Solar Plane 6 Day Nonstop Flight has been Postponed

Solar Plane 6 Day Nonstop Flight is Postponed

Photo Credit: Getty Images

The Solar Impulse 2 Solar Plane is set for a nonstop flight from China to Hawaii. It will be a 6 day nonstop flight. Due to bad weather the start planned for today has been canceled.

The Solar Impulse 2 solar powered airplane is in the midst of a mission to fly around the world without a drop of fossil fuel. Today it was planned that the Solar Plane would start its most demanding test yet. A 5 to 6 day nonstop flight from China to Hawaii. 

Solar Impulse planned to take off /4/25th around 19:00UTC for the first attempt to cross the Pacific ocean, from Nanjing to Hawaii using only solar power. Pilot André Borschberg will fly the zero-fuel airplane on about 8,172km (4412NM) for an estimated time of 6 days and nights. 

Right now the Mission engineers in Monaco Mission Control Center are working hard to find the good weather window for a 5 days and nights crossing from Nanjing to Hawaii. Different routes are being analyzed. 4 main conditions have to be fulfilled in order to have a green light for takeoff: optimal energy management, flight time optimization, flight conditions and best takeoff and landing conditions.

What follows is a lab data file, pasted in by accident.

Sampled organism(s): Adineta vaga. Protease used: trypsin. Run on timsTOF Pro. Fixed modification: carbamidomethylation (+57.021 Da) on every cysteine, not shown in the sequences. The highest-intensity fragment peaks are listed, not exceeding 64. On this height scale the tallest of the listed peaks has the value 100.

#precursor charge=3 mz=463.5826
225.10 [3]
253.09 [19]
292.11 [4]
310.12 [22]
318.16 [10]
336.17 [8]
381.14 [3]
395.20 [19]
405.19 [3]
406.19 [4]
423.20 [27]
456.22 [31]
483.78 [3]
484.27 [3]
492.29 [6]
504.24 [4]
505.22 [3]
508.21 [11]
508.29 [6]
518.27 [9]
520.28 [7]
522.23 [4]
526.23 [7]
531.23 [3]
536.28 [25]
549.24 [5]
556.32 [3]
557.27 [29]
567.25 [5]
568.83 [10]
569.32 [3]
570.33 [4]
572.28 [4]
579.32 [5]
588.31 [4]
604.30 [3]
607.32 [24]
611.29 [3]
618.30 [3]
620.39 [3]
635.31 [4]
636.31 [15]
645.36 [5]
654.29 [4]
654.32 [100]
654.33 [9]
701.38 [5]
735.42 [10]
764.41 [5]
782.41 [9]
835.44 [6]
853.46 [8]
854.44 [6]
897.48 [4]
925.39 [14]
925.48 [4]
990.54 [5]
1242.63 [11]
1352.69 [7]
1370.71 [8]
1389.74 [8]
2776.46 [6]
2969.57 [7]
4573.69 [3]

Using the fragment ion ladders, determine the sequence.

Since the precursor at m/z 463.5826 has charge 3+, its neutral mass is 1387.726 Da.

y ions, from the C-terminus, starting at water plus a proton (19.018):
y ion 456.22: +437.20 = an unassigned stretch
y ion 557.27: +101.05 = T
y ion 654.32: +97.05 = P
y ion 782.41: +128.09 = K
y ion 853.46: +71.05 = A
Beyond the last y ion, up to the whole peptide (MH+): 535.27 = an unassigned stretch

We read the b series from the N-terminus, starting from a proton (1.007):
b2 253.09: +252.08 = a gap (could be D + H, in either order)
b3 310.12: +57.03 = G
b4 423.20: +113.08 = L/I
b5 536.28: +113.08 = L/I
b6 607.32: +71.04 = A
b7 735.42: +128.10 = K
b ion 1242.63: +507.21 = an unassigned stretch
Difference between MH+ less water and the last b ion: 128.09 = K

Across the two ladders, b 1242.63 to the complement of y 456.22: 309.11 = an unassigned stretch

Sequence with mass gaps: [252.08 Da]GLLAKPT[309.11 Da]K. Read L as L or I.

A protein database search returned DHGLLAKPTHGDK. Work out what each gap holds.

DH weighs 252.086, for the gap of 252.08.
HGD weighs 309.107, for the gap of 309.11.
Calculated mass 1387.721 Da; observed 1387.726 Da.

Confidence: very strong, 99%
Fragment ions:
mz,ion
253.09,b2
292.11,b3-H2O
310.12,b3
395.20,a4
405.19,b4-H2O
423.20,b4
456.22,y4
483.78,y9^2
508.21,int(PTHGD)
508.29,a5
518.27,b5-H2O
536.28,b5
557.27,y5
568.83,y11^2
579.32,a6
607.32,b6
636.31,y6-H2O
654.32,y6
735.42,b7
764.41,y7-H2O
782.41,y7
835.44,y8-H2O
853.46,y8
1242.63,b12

The latest news from the solar plane mission is that the start has been called off because of bad weather over the Pacific. There is no new date yet when the solar plane will take on the week long nonstop flight.

The Swiss led around-the-world mission flights take place over 5 months from the beginning of March to the end of July 2015. The Solar Impulse 2 solar airplane around the world flight started in Abu Dhabi, capital of the United Arab Emirate. The route includes stops in Muscat, Oman; Ahmedabad and Varanasi, India; Mandalay, Myanmar; and Chongqing and Nanjing, China.

After crossing the Pacific Ocean via Hawaii, Si2 will fly across the Continental U.S.A. stopping in three locations – Phoenix, and New York City at JFK. A location in the Midwest will be decided dependent on weather conditions. After crossing the Atlantic, the final legs include a stop-over in Southern Europe or North Africa before arriving back in Abu Dhabi.

The Solar Impulse 2 Solar Plane mission in numbers


  • 2 pilots, Bertrand Piccard and André Borschberg.
  • 1 airplane: Solar Impulse 2
  • Zero fuel on board
  • A 35,000km (22,000 miles) journey
  • 500 flying hours approx.
  • 10 legs approx., some lasting more than 5 days and nights
  • A 5-month mission (March-August 2015)
  • A 60 people support team


You can follow the solar plane mission live on the Solar Impulse site.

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